“There is an inherent duality in the facilities that China is establishing in foreign ports, which are ostensibly commercial but quickly upgradeable to carry out essential military missions,” says Abhijit Singh, senior fellow at the Observer Research Foundation in New Delhi. “They are great for the soft projection of hard power.”

Data compiled or commissioned by the Financial Times from third-party sources show the extent of China’s dominance in most maritime domains.

Beijing’s shipping lines deliver more containers than those from any other country, according to data from Drewry, the shipping consultancy. The five big Chinese carriers together controlled 18 per cent of all container shipping handled by the world’s top 20 companies in 2015, higher than the next country, Denmark, the home nation of Maersk Line, the world’s biggest container shipping group.

In terms of container ports, China already rules the waves. Nearly two-thirds of the world’s top 50 had some degree of Chinese investment by 2015, up from about one-fifth in 2010, according to FT research.

And those ports handled 67 per cent of global container volumes, up from 42 per cent in 2010, according to Lloyd’s List Intelligence, the maritime and trade data specialists. If only containers directly handled by Chinese port operators are measured, the level of dominance is reduced but still emphatic. Of the top 10 port operators worldwide, Chinese companies handled 39 per cent of all volumes, almost double the second largest nation group, according to data from Drewry.

It is not only the world’s biggest ports that have attracted Chinese investments. Dozens of smaller harbours — including some in key strategic locations such as Djibouti, Hambantota in Sri Lanka, Darwin in Australia, Maday Island in Myanmar and proposed ports on the Atlantic Ocean islands of São Tomé and Príncipe and in Walvis Bay in Namibia — have also drawn investments or promises of Chinese port construction.

The total size of these investments is difficult to calculate because of sketchy disclosure. But since 2010, Chinese and Hong Kong companies have completed or announced deals involving at least 40 port projects worth a total of about $45.6bn, according to a study by Sam Beatson and Jim Coke at the Lau China Institute, King’s College London, in co-operation with the Financial Times. A dozen other deals — from Carey Island, Malaysia, to Chongjin in North Korea — have been reported without any financial details.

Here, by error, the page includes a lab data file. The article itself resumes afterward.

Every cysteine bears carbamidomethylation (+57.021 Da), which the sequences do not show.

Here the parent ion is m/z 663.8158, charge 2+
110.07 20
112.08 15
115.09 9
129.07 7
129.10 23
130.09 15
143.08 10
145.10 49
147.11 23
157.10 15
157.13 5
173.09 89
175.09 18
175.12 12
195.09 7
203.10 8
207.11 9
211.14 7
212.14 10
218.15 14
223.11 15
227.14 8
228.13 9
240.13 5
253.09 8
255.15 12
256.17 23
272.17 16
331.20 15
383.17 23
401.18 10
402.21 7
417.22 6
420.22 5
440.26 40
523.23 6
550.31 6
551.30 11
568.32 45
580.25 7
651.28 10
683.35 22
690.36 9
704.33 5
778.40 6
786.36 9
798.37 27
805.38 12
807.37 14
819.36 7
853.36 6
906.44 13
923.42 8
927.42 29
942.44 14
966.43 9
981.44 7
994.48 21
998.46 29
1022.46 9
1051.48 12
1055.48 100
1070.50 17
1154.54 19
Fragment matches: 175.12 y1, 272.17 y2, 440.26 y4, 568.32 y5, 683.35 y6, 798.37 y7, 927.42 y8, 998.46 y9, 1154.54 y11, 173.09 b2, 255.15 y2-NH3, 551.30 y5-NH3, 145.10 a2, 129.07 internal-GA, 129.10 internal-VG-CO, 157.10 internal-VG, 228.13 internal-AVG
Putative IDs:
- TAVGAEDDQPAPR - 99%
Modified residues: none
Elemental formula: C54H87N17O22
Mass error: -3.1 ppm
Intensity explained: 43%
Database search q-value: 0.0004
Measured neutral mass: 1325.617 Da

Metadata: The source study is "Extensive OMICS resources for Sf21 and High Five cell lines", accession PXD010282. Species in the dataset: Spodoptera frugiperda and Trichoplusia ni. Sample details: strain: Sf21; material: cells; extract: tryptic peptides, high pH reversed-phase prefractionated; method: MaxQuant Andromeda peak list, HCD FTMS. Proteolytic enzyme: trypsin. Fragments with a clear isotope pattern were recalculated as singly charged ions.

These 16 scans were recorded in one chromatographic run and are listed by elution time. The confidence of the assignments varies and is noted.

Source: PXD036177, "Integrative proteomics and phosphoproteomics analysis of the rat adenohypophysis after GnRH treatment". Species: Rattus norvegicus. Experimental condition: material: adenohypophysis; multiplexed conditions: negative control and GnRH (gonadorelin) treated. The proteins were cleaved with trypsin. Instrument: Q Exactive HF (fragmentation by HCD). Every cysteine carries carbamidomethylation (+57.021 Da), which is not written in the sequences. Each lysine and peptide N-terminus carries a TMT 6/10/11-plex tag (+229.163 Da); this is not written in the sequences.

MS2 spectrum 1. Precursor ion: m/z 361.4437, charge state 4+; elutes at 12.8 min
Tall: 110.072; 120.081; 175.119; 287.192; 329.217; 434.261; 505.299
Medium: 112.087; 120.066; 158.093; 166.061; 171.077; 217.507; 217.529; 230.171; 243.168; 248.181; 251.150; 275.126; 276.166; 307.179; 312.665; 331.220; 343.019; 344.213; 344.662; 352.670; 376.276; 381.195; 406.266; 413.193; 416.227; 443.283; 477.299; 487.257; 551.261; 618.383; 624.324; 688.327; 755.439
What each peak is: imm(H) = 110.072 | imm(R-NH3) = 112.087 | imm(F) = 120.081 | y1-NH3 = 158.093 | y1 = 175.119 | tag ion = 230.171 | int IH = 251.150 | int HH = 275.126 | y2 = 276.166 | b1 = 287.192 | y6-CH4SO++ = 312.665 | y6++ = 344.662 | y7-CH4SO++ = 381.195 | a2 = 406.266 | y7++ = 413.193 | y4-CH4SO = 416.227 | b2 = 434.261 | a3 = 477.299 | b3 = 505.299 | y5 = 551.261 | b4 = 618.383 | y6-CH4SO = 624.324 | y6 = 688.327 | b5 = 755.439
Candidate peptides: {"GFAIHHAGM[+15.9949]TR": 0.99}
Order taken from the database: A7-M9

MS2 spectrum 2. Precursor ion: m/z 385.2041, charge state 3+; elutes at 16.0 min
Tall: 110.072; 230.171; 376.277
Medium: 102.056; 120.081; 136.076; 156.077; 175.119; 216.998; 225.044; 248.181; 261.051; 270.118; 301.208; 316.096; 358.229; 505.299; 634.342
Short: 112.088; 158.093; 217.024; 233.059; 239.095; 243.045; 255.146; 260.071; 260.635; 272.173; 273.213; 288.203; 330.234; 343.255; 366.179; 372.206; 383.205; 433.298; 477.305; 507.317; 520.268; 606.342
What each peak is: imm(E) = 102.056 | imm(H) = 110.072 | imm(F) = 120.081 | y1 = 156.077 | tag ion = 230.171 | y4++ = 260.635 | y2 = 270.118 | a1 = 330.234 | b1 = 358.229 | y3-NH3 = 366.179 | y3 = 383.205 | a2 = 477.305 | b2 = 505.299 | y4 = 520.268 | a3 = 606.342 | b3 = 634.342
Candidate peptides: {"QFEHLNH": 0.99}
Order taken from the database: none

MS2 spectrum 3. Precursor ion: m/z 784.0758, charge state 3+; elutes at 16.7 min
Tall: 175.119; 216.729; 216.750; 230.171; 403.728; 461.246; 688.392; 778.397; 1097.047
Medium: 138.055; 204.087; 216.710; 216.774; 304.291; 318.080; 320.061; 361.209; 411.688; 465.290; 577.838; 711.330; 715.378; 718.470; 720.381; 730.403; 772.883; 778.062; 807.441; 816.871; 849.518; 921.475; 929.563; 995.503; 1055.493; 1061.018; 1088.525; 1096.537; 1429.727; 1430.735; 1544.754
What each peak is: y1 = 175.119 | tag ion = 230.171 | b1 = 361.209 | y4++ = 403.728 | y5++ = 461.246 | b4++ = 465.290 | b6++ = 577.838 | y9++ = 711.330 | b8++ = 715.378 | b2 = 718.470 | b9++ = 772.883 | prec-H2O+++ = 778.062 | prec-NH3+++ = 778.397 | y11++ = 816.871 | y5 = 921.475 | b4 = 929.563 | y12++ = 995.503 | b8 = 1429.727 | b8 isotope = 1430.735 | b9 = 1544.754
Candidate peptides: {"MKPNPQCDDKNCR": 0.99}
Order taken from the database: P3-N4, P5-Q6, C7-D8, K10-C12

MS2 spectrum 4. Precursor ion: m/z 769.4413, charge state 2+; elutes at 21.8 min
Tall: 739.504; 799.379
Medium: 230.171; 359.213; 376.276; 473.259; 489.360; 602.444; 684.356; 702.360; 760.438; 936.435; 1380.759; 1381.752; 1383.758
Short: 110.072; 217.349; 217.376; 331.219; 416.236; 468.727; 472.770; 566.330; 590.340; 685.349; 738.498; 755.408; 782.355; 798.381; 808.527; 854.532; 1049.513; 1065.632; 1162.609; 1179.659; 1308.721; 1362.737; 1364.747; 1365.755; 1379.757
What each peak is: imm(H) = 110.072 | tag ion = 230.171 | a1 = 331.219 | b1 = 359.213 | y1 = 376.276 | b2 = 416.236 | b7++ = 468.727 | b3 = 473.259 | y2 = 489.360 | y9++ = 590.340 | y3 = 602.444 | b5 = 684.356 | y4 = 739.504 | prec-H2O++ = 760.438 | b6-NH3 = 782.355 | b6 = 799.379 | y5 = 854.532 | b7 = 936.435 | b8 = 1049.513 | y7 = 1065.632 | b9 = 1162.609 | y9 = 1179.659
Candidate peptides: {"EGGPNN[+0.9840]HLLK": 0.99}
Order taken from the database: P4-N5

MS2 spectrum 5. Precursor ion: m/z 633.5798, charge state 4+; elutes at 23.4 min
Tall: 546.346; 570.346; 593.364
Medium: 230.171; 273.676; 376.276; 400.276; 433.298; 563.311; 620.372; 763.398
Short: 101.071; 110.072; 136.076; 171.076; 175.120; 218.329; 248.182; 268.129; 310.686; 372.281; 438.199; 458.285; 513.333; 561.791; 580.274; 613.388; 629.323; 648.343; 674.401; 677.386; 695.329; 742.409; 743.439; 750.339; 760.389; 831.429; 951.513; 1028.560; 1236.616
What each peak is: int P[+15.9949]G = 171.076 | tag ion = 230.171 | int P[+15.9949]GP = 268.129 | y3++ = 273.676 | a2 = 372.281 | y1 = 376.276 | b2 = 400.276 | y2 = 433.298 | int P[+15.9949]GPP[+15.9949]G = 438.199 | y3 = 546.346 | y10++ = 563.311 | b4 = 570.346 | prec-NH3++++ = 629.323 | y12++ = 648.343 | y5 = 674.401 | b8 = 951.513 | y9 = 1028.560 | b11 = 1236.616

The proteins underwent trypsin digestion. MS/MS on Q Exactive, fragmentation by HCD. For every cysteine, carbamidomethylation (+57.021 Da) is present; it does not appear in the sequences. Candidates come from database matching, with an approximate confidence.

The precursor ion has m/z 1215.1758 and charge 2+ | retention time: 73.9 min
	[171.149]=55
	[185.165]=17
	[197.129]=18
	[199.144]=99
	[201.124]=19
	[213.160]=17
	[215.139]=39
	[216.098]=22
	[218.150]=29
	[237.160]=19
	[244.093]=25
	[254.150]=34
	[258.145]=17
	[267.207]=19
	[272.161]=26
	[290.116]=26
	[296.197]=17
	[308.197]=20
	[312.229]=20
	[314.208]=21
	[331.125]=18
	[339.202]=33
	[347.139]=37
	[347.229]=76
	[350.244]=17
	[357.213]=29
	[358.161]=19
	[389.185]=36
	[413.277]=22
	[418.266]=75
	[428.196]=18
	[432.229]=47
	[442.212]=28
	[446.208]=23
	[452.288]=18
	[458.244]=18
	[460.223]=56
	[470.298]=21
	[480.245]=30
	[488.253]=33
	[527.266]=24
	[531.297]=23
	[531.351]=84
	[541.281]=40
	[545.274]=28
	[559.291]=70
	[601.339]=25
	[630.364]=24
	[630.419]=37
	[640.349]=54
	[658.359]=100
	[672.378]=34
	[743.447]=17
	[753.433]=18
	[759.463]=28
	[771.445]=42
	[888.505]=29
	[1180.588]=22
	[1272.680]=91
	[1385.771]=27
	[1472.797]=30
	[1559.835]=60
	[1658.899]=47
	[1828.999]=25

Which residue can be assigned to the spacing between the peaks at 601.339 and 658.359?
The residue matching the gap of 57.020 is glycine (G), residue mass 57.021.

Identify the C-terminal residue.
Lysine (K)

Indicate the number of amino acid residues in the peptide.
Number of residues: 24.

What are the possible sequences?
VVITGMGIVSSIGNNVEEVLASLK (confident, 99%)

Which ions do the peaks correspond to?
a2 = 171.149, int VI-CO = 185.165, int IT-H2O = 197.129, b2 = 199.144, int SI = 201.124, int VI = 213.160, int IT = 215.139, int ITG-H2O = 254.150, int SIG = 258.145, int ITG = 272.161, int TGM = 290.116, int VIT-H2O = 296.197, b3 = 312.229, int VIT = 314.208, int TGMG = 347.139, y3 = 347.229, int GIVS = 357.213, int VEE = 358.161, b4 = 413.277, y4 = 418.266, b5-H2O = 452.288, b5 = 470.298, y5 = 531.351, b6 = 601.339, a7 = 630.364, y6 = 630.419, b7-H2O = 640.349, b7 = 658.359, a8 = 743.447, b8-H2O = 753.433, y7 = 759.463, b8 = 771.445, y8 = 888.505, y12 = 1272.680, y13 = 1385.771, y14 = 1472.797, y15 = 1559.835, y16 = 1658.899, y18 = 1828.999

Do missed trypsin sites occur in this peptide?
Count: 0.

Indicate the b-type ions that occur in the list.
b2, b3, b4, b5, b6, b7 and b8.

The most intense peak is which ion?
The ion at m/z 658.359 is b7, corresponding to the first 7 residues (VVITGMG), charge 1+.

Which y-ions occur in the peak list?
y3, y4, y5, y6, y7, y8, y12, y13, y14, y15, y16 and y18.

Rounding out a picture of China’s merchant fleet dominance is the country’s fishing fleet, which is by far the largest in the world, according to a recent paper by Michael McDevitt, a former rear admiral in the US navy and now a senior fellow at CNA Strategic Studies, a US think-tank.

“In the Chinese context, maritime power encompasses more than naval power,” wrote Mr McDevitt. “The maritime power equation includes a large and effective coastguard, a world-class merchant marine and fishing fleet, a globally recognised shipbuilding capacity and an ability to harvest or extract economically important maritime resources, especially fish.”

Journey from land to sea

For thousands of years, Chinese emperors focused on defending the middle kingdom against land-based invasions, usually from the north and west. But in 2015 an official white paper on military strategy decreed a big shift that offers a glimpse of the country’s changing maritime objectives.

“The traditional mentality that land outweighs sea must be abandoned, and great importance has to be attached to managing the seas and oceans and protecting maritime rights and interests,” the document said. It added that the Chinese navy should protect “the security of sea lanes of communication and overseas interests”.

Analysts say that China’s naval strategy is aimed primarily at denying US aircraft carrier battle groups access to a string of archipelagos from Russia’s peninsula of Kamchatka to the Malay Peninsula in the south, a natural maritime barrier called the “first island chain” within which China identifies its strategic sphere of influence.

Another focus is the string of artificial islands that Beijing has dredged out of coral reefs and rocks to help reinforce China’s claim to most of the South China Sea, putting it on a collision course with neighbours from Vietnam to the Philippines, as well as the US. The artificial islands have been equipped with landing strips and a US think-tank recently said, after analysis of satellite images, that Beijing appeared to have installed anti-aircraft guns, anti-missile systems and radar facilities on them.

Although Beijing plays down such sweeping strategic objectives, the imperative to step up naval security is regularly emphasised in Chinese circles. A 2015 paper in a semi-official journal under the powerful Chinese Academy of Sciences went one step further, calling for China to “make full use of diplomatic and economic methods to establish at strategic maritime locations points for resupply and military bases so as to protect strategic maritime passages”.

Chinese navy submarine off Qingdao in Shandong Province © Guang Niu/AFP/Getty Images

Reality is unfolding in line with the academics’ recommendations. The political justification often used for port investments is “One Belt One Road”, a grand design advocated by Mr Xi to revive the ancient Silk Road trading routes and boost investment and commerce in more than 60 countries in Asia, the Middle East, Africa and Europe.

Gwadar port, for example, is described as the core element in a $54bn China-Pakistan Economic Corridor. At its inception, Chinese involvement in the port was limited to financing and construction, but in 2015 Islamabad handed over ownership to the state-owned China Overseas Port Holding Company on a lease until 2059.